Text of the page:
Posted: Dec 21, 2021 / 09:43 AM CST / Updated: Dec 21, 2021 / 09:43 AM CST From Fox 2 Now
(KTLA) – This time last year, skygazers were treated to the “Christmas Star,” when Jupiter and Saturn aligned and appeared the closest together from Earth’s vantage point in nearly 800 years.
Flash forward to the week of Dec. 20, 2021, and a “Christmas comet” is streaking through the evening sky.
Comet Leonard, or C/2021 as it is officially known, is the brightest comet of 2021. The celestial object actually made its closest approach to Earth on Dec. 12, when it was about 21 million miles away from our planet.
However, stargazers can still catch this once-in-a-lifetime sighting this week as it passes through the solar system, according to Gregory Leonard, a senior research specialist at the University of Arizona’s Lunar and Planetary Laboratory. Leonard first discovered the comet earlier this year, and it’s named after him. Read more…
December’s Cold Moon reaches peak illumination on Saturday, December 18, 2021, at 11:37 P.M. EST. December’s full Moon is most commonly known as the Cold Moon—a Mohawk name that conveys the frigid conditions of this time of year, when cold weather truly begins to grip us.
Bundle Up for December’s Full Cold Moon!
December’s full Cold Moon rises on Saturday, December 18, 2021! And it’s a “Micromoon.” Learn more about what the Cold Moon and what makes it special (click the link below.)
When to See December’s Full Moon
December’s Cold Moon reaches peak illumination on Saturday, December 18, 2021, at 11:37 P.M. EST (click the link below.)
Start looking for the full Moon just before sunset as it begins to peek above the horizon. To find the exact time that it will appear in your area, consult our Moonrise Calculator (click the link below.)
My personal favorite holiday song for this time of the year: Colorado Christmas. And with the heavy snow in the high country, it is just SO PERFECT!
Colorado Christmas by Stevie Goodman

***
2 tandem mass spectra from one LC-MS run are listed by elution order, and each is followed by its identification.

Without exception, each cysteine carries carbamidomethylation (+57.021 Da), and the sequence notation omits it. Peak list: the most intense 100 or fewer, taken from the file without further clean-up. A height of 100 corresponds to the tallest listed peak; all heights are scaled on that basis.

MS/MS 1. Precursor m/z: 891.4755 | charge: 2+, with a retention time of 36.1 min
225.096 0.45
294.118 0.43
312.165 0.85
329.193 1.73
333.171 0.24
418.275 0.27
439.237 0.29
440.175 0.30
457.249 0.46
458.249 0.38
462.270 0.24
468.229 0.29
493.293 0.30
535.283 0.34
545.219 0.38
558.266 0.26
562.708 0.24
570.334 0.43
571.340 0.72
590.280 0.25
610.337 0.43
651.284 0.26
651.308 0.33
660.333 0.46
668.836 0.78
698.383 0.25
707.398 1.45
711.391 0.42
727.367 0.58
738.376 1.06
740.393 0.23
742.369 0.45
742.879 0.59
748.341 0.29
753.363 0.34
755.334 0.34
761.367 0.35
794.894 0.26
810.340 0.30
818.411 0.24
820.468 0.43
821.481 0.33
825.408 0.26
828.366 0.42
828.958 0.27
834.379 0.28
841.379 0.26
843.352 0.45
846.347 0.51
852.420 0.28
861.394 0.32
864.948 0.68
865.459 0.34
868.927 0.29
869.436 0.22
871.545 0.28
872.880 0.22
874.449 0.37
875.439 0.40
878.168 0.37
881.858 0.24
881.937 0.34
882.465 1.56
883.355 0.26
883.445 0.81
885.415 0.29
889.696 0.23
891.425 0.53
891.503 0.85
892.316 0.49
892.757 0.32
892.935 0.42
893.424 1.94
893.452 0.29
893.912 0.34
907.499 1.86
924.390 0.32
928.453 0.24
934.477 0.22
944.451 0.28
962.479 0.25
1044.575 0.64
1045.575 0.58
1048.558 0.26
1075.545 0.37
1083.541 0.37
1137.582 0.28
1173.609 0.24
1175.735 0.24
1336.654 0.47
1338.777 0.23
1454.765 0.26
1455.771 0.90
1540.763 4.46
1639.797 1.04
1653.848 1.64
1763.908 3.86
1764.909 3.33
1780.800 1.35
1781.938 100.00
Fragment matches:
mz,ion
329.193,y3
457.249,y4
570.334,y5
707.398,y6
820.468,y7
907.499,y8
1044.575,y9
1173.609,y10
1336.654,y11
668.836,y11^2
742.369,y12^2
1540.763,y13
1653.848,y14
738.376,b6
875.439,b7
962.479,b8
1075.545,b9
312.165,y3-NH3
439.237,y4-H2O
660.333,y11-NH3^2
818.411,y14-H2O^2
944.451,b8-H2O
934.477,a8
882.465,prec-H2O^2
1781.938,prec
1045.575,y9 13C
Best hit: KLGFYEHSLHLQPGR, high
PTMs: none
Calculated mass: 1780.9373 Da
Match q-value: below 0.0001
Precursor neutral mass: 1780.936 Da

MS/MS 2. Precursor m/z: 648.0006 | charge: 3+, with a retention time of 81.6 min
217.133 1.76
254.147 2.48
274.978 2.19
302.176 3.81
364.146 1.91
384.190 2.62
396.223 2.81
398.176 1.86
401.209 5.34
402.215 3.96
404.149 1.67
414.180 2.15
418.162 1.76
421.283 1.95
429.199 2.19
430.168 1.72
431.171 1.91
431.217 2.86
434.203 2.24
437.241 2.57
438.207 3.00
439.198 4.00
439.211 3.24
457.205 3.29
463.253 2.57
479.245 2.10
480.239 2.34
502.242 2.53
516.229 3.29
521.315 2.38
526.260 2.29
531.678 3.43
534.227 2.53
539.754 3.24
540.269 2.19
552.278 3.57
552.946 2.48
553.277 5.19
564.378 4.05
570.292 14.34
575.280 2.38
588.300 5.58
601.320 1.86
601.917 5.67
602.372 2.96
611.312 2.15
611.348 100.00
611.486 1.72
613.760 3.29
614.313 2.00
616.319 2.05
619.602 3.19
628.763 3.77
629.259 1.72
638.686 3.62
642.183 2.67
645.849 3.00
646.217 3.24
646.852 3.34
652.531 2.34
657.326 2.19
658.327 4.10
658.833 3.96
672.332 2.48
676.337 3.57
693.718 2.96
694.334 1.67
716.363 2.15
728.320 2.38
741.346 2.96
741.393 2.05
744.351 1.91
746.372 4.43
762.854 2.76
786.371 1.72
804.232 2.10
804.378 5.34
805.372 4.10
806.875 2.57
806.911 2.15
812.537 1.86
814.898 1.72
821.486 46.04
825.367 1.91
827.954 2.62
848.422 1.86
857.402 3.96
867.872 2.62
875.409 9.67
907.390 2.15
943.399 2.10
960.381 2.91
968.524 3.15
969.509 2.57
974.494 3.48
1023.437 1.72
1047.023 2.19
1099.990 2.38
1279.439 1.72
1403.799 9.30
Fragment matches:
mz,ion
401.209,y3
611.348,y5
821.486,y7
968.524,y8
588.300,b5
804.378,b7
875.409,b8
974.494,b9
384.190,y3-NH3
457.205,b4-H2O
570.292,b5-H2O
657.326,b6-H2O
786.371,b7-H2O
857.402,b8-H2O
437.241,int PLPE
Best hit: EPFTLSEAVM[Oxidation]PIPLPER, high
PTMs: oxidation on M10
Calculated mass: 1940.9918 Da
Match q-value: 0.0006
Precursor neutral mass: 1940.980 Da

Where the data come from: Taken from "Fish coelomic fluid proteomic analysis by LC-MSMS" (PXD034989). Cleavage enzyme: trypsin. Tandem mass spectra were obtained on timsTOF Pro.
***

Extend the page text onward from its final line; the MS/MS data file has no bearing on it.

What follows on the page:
“Filmed in Austin, Texas, the Nitty Gritty Dirt Band 1997 TV special to commemorate the release of their first Christmas album (aptly titled “The Christmas Album”). Special guests were Aaron Neville, Kathy Mattea, Nanci Griffith, the Austin Children’s Choir, John McEuen and Vassar Clements.”
MY CREOLE BELLE (JOHN HURT/MEANINGS OF CREOLE)
From John Hurt:
“Like everyone else, I got this from Mississippi John Hurt, and for all any of us knew it was his composition. He sang it in that lovely, gentle voice, evoking a sort of charming Best of Mississippi John Hurt“old South” nostalgia, and I thought of it as kind of a companion piece to “Goodnight, Irene.” It was also one of his most basic guitar arrangements, in the key of C, and particularly easy for those of us who already had “Freight Train.” So I learned it early and kept playing it, despite the fact that the lyrics didn’t go very far.” read more…
From From AmericanSongwiter.Com
“Before the turn of the millennium, it was unclear if the late John Prine would ever sing again. As he readied his 13th studio album, he was recovering from surgery and radiation to treat his throat cancer. To assist him in the project, the beloved singer-songwriting talent enlisted a cast of female vocalists to join him on a 16-track collection of duets, In Spite of Ourselves. Produced by Jim Rooney, the album reflects the formative country influence that shaped Prine’s career chronicling the human experience in a language we could all understand.”
“In Spite of Ourselves was the first thing I wrote that resembled work since my cancer. I had so much radiation in my throat area, I couldn’t sing. I could talk, but I didn’t have any power in my voice. I’d been kicking around the idea of a female duets record for a while, so I made a list of two or three women per song until I had a list of about 35,” Prine reflected about the record on the 20th anniversary in 2019. In the liner notes booklet, the artist shared, “I made a list of my favorite girl singers, and the first nine I called said ‘yes.’ I nearly fell over.”
MGM Resorts International has agreed to sell the Las Vegas Strip’s first megaresort, the Mirage, to Hard Rock International for nearly $1.1 billion in cash.